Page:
Independent Foreign Service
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Possible rescue attempt has Harare on edge

      March 24 2004 at 01:51AM

By Basildon Peta and Bruce Venter

Zimbabwe's government has deployed heavily armed soldiers at airports around
the country to thwart any attempts it believes might be made to rescue 70
suspected South African mercenaries in jail in Harare.

Fears that "other South African-based mercenaries" might attempt a rescue of
their counterparts was one reason President Robert Mugabe's government
decided to set up a makeshift courtroom at Chikurubi Maximum Prison for the
70 men's first court appearance on Tuesday.

It had argued against driving the men to an open magistrate's court 30km
away from Chikurubi prison because of security concerns and fears of rescue
efforts while they were on their way there.

      'My father was never involved in mercenary activity'
An official at the Bulawayo International Airport, also known as the Joshua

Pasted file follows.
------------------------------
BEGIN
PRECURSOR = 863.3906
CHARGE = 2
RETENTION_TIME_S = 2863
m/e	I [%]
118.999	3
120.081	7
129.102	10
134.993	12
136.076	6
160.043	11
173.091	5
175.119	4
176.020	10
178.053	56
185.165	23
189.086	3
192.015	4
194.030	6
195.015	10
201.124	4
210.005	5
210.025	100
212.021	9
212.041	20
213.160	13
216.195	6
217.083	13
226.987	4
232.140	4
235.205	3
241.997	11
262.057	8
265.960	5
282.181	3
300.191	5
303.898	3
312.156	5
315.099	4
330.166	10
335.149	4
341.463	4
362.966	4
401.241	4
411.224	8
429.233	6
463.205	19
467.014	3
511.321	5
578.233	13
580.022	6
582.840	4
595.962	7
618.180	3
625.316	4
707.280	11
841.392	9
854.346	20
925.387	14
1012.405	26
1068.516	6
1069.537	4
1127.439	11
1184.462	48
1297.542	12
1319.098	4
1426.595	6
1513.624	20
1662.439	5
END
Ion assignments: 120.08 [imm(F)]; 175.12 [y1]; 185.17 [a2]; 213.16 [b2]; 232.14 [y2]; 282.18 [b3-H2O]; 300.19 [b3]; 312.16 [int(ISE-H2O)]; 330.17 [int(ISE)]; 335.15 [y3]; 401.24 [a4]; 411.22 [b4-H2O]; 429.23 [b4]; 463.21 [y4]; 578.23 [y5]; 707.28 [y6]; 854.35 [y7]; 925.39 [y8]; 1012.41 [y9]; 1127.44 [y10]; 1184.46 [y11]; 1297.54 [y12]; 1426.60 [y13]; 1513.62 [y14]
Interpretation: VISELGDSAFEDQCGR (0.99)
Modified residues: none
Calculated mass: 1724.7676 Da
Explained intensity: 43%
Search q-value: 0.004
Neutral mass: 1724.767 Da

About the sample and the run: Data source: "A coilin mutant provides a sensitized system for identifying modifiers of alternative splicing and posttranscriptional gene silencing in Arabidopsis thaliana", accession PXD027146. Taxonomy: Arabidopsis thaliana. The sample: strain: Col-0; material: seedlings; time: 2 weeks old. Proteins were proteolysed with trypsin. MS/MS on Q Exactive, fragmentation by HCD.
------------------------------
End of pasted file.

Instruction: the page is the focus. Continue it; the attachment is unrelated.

Mqabuko Nkomo Airport, said everything possible was being done to ensure

Sources at Harare International Airport said all air traffic controllers
were ordered to liaise frequently with the Manyame Air Base nearby.

"Any planes that might stray into our airspace without any good reason risk
being shot down," said one airport official.

Heavily armed soldiers had been stationed at Manyame Base, which is within
sight of the airport, to monitor all landings and take-offs.

Only a few airlines, mainly South African Airways and Air Zimbabwe, now land
in Harare since other carriers discontinued flights.

      'Why would he risk everything?'
Meanwhile, families and colleagues of some of the men have vehemently denied
they are mercenaries.

The owner of a Pretoria security company, Gert Nel, said Adriano Baptista,
48, and Manuel Baka, 44, among the men held as "mercenaries", had been
tricked into going along as they had been told only that they were going to
do security work in the Democratic Republic of Congo.